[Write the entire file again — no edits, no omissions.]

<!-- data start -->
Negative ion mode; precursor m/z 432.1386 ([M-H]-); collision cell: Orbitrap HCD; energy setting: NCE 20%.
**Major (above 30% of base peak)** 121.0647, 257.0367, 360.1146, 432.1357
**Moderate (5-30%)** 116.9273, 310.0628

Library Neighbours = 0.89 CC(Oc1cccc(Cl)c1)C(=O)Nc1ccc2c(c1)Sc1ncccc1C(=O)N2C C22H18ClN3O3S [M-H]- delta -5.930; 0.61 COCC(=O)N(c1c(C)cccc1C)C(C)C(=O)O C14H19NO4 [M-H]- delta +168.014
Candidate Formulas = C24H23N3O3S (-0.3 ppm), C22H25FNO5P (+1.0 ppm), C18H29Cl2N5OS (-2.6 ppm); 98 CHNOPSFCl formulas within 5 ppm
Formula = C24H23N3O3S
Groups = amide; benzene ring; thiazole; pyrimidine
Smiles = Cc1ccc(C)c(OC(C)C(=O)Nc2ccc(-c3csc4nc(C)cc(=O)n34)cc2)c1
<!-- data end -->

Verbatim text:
Negative ion mode; precursor m/z 432.1386 ([M-H]-); collision cell: Orbitrap HCD; energy setting: NCE 20%.
**Major (above 30% of base peak)** 121.0647, 257.0367, 360.1146, 432.1357
**Moderate (5-30%)** 116.9273, 310.0628

Library Neighbours = 0.89 CC(Oc1cccc(Cl)c1)C(=O)Nc1ccc2c(c1)Sc1ncccc1C(=O)N2C C22H18ClN3O3S [M-H]- delta -5.930; 0.61 COCC(=O)N(c1c(C)cccc1C)C(C)C(=O)O C14H19NO4 [M-H]- delta +168.014
Candidate Formulas = C24H23N3O3S (-0.3 ppm), C22H25FNO5P (+1.0 ppm), C18H29Cl2N5OS (-2.6 ppm); 98 CHNOPSFCl formulas within 5 ppm
Formula = C24H23N3O3S
Groups = amide; benzene ring; thiazole; pyrimidine
Smiles = Cc1ccc(C)c(OC(C)C(=O)Nc2ccc(-c3csc4nc(C)cc(=O)n34)cc2)c1